WEBINAR INVITE: We will be hosting a webinar "Canadian Banks & Covered Calls: Do they really work?" on three different dates. To register, please click on one of the following times:
Tuesday, August 18 at 2:00pm EDT
Thursday, August 20 at 2:00pm EDT
Tuesday, August 25 at 2:00pm EDT

In the Hamilton Capital U.S. Mid-Cap Financials ETF (USD) (TSX: HFMU.U) and the Hamilton Capital Global Bank ETF (TSX: HBG) our exposure to the U.S. mid-cap banking sector is ~65% and ~48%, respectively (owing to the sector’s low dividend yields, Hamilton Capital Global Financials Yield ETF has just 10% exposure to U.S. banks).

In prior posts, we have highlighted our preference for the U.S. mid-cap financials sector over their large-cap peers for three reasons: (i) higher expected EPS growth (i.e., actively managed portfolio can emphasize higher growth regions/MSAs), (ii) greater interest rate sensitivity (on balance), and (iii) ongoing benefits of consolidation/M&A. Moreover, given that we view the U.S. mid-caps as one of the most attractive segments within the global financial sector, we launched HFMU.U, which is – to the best of our knowledge – the only pure-play U.S. mid-cap financials ETF globally[1].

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In this post, we are providing two charts highlighting the pace of U.S. bank consolidation and the breakdown by market capitalization. The first chart “Total U.S. Exchange-Traded Banks” shows that there are just less than 400 exchange-traded banks in the U.S. as of December 31, 2016. It also highlights that the number of banks absorbed through consolidation averaged about 15 banks a year since 2011, for an overall decline of over 16%. 

u-s-bank-mergers-in-two-charts

The second chart shows the breakdown of U.S. banks by size[2] highlighting that the vast majority of publicly traded banks – i.e., all but 10 – are small or mid-cap. Not surprisingly, virtually all of the consolidation shown is taking place within these categories. We would also note that the sheer number of mid-cap banks – i.e., over 170 – provides substantial opportunity to gain exposure to higher growth regions/MSAs, including the U.S. Southeast and Southwest, where population growth can be more than 4x faster than the Midwest and Mid-Atlantic.u-s-bank-mergers-in-two-charts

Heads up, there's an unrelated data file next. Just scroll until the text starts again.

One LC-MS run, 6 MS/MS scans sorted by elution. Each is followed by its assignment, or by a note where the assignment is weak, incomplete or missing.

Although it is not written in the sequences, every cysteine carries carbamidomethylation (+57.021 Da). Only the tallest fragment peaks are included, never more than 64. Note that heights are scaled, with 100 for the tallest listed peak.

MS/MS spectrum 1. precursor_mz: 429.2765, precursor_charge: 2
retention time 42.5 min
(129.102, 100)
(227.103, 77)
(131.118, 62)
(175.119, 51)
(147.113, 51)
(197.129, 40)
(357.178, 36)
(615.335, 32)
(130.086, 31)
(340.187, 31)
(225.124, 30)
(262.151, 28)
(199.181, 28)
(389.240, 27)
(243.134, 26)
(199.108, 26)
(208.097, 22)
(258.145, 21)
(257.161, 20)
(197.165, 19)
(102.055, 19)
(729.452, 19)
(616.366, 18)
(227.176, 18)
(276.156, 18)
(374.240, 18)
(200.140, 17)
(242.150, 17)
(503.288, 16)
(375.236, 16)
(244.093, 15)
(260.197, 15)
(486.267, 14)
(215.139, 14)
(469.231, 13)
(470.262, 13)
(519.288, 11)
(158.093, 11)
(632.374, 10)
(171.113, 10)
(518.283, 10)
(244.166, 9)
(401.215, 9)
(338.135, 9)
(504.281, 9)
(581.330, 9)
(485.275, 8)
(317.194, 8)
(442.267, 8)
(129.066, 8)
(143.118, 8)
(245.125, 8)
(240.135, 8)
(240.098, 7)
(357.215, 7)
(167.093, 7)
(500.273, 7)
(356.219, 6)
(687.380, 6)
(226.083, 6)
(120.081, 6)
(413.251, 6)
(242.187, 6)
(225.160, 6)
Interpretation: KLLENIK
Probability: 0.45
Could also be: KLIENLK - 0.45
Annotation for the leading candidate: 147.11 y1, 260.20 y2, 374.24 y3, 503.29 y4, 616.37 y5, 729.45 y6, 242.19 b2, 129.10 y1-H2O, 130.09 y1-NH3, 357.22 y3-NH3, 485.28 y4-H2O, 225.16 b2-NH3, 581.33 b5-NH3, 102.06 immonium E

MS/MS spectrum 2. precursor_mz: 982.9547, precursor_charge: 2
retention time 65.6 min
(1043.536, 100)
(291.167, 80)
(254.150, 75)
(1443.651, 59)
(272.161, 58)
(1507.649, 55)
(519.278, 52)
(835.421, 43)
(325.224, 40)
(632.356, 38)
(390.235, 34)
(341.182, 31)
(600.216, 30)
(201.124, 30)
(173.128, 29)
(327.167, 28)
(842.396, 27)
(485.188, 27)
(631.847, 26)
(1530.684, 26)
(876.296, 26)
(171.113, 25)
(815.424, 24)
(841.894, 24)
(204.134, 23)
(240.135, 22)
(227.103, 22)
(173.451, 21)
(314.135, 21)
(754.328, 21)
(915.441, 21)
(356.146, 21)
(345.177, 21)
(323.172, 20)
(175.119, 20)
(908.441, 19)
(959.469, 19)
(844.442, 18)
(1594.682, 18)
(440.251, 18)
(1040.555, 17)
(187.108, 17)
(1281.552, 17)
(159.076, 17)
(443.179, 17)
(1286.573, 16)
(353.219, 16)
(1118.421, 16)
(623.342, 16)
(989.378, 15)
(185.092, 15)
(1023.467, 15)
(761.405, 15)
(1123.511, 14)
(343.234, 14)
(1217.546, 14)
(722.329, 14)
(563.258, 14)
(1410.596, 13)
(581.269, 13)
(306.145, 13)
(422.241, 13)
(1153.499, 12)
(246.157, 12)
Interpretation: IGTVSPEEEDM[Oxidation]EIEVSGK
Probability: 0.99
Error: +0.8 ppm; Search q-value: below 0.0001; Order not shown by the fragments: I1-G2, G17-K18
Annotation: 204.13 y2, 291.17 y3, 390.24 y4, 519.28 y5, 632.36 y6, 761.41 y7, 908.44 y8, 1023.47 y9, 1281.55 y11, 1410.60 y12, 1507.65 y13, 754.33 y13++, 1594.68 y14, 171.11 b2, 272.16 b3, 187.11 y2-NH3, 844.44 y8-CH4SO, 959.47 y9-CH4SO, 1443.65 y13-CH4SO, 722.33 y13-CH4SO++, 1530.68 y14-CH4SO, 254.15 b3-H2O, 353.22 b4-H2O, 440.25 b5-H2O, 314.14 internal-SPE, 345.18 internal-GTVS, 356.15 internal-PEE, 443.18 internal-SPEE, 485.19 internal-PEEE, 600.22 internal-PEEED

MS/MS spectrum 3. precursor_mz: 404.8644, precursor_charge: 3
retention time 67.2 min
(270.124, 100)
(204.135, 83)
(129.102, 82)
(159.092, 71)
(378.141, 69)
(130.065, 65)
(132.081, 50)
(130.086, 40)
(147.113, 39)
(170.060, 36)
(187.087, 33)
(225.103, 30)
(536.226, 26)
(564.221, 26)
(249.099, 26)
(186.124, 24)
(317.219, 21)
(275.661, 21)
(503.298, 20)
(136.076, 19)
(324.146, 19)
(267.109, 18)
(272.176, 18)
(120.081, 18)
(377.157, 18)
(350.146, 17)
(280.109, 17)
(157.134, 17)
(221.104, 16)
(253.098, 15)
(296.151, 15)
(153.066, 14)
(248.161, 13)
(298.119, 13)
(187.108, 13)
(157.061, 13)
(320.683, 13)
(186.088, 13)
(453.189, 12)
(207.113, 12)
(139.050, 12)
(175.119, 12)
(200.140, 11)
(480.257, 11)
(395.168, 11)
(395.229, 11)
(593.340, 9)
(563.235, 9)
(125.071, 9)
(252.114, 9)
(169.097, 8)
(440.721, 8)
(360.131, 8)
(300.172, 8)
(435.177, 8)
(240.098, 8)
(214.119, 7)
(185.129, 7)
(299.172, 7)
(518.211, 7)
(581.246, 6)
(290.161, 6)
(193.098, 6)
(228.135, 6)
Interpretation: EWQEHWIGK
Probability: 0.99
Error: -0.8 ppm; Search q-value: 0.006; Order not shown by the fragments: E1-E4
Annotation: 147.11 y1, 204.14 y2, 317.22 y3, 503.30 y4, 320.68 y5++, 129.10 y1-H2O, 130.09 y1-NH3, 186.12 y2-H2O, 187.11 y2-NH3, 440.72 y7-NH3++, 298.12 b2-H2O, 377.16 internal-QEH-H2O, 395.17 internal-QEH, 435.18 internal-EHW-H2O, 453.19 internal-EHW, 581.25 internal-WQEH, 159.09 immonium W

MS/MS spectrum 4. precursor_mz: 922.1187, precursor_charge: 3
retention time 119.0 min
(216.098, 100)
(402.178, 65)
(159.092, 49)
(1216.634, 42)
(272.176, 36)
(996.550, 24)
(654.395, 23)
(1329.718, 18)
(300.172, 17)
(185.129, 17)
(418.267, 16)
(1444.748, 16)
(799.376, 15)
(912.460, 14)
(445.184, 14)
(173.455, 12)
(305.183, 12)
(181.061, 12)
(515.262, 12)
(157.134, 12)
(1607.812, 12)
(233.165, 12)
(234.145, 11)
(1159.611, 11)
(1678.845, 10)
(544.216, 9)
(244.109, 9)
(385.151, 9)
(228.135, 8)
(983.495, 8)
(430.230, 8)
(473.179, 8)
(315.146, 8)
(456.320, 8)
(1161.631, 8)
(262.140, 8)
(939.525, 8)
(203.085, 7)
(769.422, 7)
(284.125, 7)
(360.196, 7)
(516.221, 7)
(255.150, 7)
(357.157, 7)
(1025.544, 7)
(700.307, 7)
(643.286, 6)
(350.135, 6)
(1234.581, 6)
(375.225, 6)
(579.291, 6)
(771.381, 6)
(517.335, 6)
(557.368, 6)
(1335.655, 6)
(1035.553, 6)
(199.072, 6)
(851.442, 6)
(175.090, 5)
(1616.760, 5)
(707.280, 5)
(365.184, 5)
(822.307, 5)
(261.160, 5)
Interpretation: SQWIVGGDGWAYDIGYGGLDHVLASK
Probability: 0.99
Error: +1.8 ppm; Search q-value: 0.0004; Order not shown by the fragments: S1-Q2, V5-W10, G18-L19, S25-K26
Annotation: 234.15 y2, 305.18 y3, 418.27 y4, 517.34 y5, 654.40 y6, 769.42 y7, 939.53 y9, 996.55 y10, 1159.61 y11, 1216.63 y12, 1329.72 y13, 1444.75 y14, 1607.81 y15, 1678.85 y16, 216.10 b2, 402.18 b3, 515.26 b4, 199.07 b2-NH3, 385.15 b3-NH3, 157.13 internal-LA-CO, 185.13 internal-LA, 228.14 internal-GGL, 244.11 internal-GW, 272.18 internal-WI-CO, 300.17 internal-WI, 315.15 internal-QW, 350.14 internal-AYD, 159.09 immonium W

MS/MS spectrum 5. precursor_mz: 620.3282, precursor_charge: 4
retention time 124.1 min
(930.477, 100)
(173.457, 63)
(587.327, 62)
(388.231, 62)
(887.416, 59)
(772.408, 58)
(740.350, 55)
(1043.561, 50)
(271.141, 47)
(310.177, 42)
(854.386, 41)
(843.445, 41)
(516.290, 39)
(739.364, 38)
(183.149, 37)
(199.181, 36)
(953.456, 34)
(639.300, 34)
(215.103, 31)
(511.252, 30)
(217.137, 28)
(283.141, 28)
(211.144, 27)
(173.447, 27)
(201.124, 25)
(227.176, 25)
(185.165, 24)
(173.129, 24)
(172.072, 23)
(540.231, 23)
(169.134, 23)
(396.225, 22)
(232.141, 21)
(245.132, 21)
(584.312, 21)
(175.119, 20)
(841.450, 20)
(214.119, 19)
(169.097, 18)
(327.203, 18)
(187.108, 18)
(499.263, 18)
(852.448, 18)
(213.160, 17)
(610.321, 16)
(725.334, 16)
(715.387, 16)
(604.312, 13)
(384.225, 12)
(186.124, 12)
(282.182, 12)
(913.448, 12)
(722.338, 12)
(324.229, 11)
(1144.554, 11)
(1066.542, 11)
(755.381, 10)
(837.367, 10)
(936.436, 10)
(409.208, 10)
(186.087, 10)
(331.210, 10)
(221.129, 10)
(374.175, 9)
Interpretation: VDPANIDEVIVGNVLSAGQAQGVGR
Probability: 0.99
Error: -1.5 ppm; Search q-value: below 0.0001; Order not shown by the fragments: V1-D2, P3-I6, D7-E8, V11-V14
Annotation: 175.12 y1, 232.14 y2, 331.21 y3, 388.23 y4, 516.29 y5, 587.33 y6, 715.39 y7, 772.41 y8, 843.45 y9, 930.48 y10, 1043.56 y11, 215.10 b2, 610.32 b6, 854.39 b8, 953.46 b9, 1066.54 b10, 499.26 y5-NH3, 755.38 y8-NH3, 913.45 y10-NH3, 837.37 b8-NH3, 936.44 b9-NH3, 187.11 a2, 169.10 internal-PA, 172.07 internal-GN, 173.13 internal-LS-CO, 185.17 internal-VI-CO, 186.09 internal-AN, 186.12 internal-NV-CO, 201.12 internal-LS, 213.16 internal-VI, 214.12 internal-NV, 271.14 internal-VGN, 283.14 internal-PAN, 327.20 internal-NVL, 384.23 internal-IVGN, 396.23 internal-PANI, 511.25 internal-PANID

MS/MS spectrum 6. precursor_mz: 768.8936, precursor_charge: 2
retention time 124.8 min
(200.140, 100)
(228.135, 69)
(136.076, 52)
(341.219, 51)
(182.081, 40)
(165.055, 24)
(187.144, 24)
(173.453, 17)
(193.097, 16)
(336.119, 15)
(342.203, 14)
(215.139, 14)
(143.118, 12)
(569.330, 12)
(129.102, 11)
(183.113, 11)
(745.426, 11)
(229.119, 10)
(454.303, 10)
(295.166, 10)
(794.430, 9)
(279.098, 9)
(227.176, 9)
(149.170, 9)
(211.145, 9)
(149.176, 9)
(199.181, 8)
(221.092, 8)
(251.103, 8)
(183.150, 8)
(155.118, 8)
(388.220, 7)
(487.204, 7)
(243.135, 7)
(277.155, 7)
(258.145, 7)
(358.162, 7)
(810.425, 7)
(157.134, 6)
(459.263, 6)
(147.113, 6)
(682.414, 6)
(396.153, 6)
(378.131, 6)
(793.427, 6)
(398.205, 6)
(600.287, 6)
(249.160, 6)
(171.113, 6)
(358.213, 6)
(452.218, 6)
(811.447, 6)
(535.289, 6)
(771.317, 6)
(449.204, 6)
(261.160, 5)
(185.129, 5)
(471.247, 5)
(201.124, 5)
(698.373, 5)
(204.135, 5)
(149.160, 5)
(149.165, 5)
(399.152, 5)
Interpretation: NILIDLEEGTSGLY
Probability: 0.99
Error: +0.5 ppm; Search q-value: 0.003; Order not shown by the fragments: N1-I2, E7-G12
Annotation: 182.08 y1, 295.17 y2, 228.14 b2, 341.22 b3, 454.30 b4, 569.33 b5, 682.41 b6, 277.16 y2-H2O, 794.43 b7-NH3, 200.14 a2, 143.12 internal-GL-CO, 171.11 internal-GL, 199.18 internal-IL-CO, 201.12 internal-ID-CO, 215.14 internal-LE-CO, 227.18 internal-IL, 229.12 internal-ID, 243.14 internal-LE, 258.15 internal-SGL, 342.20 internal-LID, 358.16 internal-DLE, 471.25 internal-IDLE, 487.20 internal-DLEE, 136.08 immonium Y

Over the past few years, we have written often about the U.S. banking sector including the ongoing consolidation. Notes that may be of interest include:

Notes from the Field: “Follow the Sun”/Catching Up with U.S. Banks in Phoenix 

Notes from the Field: Everything is Peachy in Atlanta 

Notes from the Field: U.S. Mid-Cap Bank Meetings in New York

Canadian Banks: Why U.S. Mid-Cap Banks are Easier to Acquire (than 10 Years Ago)

Notes from Florida Bank Tour: Commercial Real Estate lending and M&A under the Microscope

Notes from Florida: KBW Financial Services Symposium

Notes from Texas Bank Tour: Is This Time Different from Previous Downturns?

U.S. Banks: Revisiting “100 Bank Mergers”, 3 Years Later

100 Bank Mergers 


Notes

1 Defined as those financial services firms with a market capitalization of between US$500 mln and US$20 billion
2 As of December 2017. Large-cap banks are those banks with a market cap above US$20 bln; mid-caps are between $500 mln and $20 bln; and small-caps are below $500 mln.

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